Around the sixth or seventh day, the carcasses began to bloat, and a “viscous, brown foul-smelling film” of fat formed on the water surface. Eyeballs began to bulge around day 10, rupturing around day 21. Between days 26-30, the muscle tissues “jellied.” Carcasses were completely disarticulated by day 70, “leaving fragments of skin, scales, gelatinous white matter, bones, and some intact fin rays,” the authors wrote.
The team’s findings did not support the first hypothesis. “The organs don’t generate special microenvironments—they all rot in a kind of ‘soup’ together,” said Clements. “This means that it is the specific tissue chemistry of the organs that governs their likelihood to turn into fossils.”
The data also ruled out differences in tissue decay rate as a possible factor since most internal organs “became unrecognizable within just five days post-mortem,” although the intestine lasted a bit longer (around 10-14 days). The authors concluded that it’s the phosphorus content of specific organ tissue that contributes to this unusual selection bias of which soft tissues are preserved in the fossil record.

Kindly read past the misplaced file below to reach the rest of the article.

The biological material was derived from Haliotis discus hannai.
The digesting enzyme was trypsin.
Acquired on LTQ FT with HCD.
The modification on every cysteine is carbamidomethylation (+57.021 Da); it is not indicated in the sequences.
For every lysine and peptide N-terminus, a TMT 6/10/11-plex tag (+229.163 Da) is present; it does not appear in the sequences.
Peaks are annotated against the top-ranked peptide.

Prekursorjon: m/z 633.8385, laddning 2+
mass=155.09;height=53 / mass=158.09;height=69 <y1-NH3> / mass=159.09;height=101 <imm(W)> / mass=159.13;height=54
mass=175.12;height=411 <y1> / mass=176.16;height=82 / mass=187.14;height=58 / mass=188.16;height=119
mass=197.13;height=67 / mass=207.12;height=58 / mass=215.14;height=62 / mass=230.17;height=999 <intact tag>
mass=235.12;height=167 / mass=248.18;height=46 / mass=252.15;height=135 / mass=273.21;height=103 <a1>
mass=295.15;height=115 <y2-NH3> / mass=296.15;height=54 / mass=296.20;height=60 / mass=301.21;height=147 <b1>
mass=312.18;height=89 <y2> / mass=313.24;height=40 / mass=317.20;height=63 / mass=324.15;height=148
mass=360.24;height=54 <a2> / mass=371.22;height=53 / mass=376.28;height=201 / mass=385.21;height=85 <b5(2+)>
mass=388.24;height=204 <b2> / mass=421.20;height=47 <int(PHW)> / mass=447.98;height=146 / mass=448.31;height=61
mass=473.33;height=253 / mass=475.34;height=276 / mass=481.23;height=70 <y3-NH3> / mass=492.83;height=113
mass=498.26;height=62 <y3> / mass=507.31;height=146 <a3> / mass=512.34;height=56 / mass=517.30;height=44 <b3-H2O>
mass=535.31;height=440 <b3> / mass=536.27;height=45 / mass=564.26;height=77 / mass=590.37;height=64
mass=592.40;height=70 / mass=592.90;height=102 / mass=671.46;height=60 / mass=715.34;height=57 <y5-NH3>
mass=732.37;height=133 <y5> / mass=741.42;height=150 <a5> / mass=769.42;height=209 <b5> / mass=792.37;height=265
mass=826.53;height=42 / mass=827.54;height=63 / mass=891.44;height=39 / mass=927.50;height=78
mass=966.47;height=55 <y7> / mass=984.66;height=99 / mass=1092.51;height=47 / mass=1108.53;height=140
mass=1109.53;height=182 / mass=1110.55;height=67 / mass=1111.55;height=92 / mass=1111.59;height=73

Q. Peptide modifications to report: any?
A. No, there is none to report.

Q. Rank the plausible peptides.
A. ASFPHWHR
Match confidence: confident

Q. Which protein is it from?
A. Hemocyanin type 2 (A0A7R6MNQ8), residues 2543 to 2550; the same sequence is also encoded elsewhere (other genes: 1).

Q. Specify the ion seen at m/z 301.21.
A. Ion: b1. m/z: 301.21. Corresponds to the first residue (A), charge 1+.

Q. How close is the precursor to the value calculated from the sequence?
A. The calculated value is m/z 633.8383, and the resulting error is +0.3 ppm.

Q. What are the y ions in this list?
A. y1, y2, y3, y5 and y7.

For example, muscles are the most common soft tissues preserved in the fossil records and are also rich in phosphates which can create the right pH environment for phosphorization. Organs rich in collagen or close to a source of phosphorus can sometimes be preserved as well. “Organs that lack sufficient tissue-bound phosphorus will not be phosphatized and, unless stabilized by other modes of preservation during decay and diagenesis, will be lost,” the authors wrote.
“Watching and recording (and smelling) how a fish rots may not be most people’s idea of science, but for paleontologists understanding the process of decay is crucial to revealing which anatomical features of an animal are likely to become a fossil, and what they will look like,” said co-author Sarah Gabbott, a paleobiologist at the University of Leicester. “We were really pleased with the results because we can now explain, for example, why fossils often preserve an animal’s gut but never preserve their liver.”